Journal of Veterinary Pharmacology and Therapeutics 07/2014; 38(2). DOI:10.1111/jvp.12151 · 1.32 Impact Factor
[Show abstract][Hide abstract] ABSTRACT: Electroconvulsive therapy is the most effective therapy for major depressive disorder (MDD). The remission rate is above 50% in previously pharmacoresistant patients but the mechanisms of action are not fully understood. Electroconvulsive stimulation (ECS) in rodents mimics antidepressant electroconvulsive therapy (ECT) in humans and is widely used to investigate the underlying mechanisms of ECT. For the translational value of findings in animal models it is essential to establish models with the highest construct, face and predictive validity possible. The commonly used model for ECT in rodents does not meet the demand for high construct validity. For ECT, cortical surface electrodes are used to induce therapeutic seizures whereas ECS in rodents is exclusively performed by auricular or corneal electrodes. However, the stimulation site has a major impact on the type and spread of the induced seizure activity and its antidepressant effect. We propose a method in which ECS is performed by screw electrodes placed above the motor cortex of rats to closely simulate the clinical situation and thereby increase the construct validity of the model. Cortical ECS in rats induced reliably seizures comparable to human ECT. Cortical ECS was more effective than auricular ECS to reduce immobility in the forced swim test. Importantly, auricular stimulation had a negative influence on the general health condition of the rats with signs of fear during the stimulation sessions. These results suggest that auricular ECS in rats is not a suitable ECT model. Cortical ECS in rats promises to be a valid method to mimic ECT.
Journal of Psychiatric Research 06/2014; 53. DOI:10.1016/j.jpsychires.2014.02.007 · 4.09 Impact Factor
[Show abstract][Hide abstract] ABSTRACT: Chronically implanted intracranial depth electrodes are widely used for studying electroencephalographic activities in deep cerebral locations and for electrical stimulation of such locations. We have previously reported that prolonged implantation of an electrode in the basolateral amygdala (BLA) of rats facilitates subsequent kindling from this site, indicating a pro-kindling or pro-epileptogenic effect. To further characterize this phenomenon, we analyzed data from experiments in which we induced a self-sustaining status epilepticus (SSSE) by BLA stimulation following different periods of post-surgical delay. In a total of 183 Sprague-Dawley rats, three groups with different periods of postsurgical delay to onset of electrical stimulation were compared: group 1 (16 days on average), group 2 (28 days) and group 3 (48 days). Three types of SSSE were observed after BLA stimulation: type 1 (nonconvulsive), type 2 (nonconvulsive occasionally interrupted by generalized convulsive activity), and type 3 (generalized convulsive). While groups 1 and 2 did not differ in the frequency of these SSSE types, the group with the longest interval between electrode implantation and stimulation (group 3) showed significantly more severe SSSE than the two other groups. The data indicate that intracranial electrode implantation may increase the sensitivity of the implanted area to seizure induction, extending previous findings in the kindling model. Potential mechanisms of these findings include the functional consequences of local microhemorrhages and blood-brain barrier destruction.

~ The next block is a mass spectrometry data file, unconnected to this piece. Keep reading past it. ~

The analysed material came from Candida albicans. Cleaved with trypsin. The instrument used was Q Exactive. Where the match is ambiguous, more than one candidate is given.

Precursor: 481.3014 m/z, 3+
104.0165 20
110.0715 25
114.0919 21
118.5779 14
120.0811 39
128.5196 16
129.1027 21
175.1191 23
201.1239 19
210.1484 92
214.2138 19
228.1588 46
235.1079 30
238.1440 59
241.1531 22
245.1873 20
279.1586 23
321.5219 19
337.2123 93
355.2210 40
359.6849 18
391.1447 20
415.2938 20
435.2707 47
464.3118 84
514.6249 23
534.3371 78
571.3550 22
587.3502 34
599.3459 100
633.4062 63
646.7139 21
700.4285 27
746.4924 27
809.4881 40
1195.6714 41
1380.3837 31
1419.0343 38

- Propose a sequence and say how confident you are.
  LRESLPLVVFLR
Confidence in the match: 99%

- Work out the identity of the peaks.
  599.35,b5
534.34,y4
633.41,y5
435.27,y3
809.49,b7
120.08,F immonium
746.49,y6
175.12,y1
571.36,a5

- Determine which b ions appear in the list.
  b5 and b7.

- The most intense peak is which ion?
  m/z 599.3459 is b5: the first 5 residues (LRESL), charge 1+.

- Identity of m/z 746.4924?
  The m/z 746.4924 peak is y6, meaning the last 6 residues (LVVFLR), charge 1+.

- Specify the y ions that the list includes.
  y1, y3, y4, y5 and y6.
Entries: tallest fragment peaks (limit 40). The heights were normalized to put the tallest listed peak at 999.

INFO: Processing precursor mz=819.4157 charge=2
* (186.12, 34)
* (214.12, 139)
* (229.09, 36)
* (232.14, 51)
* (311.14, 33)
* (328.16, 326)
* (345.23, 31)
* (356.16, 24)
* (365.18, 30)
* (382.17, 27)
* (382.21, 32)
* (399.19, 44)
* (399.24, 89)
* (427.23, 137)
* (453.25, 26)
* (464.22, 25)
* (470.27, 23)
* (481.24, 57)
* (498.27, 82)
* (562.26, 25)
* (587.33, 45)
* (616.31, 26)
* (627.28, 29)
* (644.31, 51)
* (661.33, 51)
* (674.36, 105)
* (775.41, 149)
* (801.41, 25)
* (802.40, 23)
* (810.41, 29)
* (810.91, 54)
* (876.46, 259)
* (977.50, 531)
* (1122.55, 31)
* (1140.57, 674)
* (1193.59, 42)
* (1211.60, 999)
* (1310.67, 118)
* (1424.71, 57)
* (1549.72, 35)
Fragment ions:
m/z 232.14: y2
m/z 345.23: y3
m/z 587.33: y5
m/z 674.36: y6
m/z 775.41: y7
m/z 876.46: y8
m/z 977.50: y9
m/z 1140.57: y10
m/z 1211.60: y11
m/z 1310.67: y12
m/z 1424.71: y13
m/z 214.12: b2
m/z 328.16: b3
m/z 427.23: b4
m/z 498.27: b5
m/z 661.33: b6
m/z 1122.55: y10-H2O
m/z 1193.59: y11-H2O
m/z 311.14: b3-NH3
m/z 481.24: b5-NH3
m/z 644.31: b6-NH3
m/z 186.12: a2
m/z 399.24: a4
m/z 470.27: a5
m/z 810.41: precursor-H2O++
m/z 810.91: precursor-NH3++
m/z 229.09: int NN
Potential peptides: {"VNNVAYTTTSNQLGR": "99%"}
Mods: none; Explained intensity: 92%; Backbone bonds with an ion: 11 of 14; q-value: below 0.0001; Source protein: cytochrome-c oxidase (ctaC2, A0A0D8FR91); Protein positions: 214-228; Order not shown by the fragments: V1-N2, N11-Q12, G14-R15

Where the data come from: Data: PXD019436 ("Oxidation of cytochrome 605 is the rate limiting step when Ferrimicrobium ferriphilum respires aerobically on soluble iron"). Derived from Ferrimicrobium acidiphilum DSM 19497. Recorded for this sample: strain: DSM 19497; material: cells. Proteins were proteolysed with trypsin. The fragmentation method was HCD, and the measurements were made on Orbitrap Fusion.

Epilepsy research 05/2014; 108(4). DOI:10.1016/j.eplepsyres.2014.01.025 · 2.19 Impact Factor
[Show abstract][Hide abstract] ABSTRACT: P-glycoprotein (Pgp; ABCB1/MDR1) is a major efflux transporter at the blood-brain barrier (BBB), restricting the penetration of various compounds. In other tissues, trafficking of Pgp from subcellular stores to the cell surface has been demonstrated and may constitute a rapid way of the cell to respond to toxic compounds by functional membrane insertion of the transporter. It is not known whether drug-induced Pgp trafficking also occurs in brain capillary endothelial cells that form the BBB. In this study, trafficking of Pgp was investigated in human brain capillary endothelial cells (hCMEC/D3) that were stably transfected with a doxycycline-inducible MDR1-EGFP fusion plasmid. In the presence of doxycycline, these cells exhibited a 15-fold increase in Pgp-EGFP fusion protein expression, which was associated with an increased efflux of the Pgp substrate rhodamine 123 (Rho123). The chemotherapeutic agent mitomycin C (MMC) was used to study drug-induced trafficking of Pgp. Confocal fluorescence microscopy of single hCMEC/D3-MDR1-EGFP cells revealed that Pgp redistribution from intracellular pools to the cell surface occurred within 2 h of MMC exposure. Pgp-EGFP exhibited a punctuate pattern at the cell surface compatible with concentrated regions of the fusion protein in membrane microdomains, i.e., lipid rafts, which was confirmed by Western blot analysis of biotinylated cell surface proteins in Lubrol-resistant membranes. MMC exposure also increased the functionality of Pgp as assessed in three functional assays with Pgp substrates (Rho123, eFluxx-ID Gold, calcein-AM). However, this increase occurred with some delay after the increased Pgp expression and coincided with the release of Pgp from the Lubrol-resistant membrane complexes. Disrupting rafts by depleting the membrane of cholesterol increased the functionality of Pgp. Our data present the first direct evidence of drug-induced Pgp trafficking at the human BBB and indicate that Pgp has to be released from lipid rafts to gain its full functionality.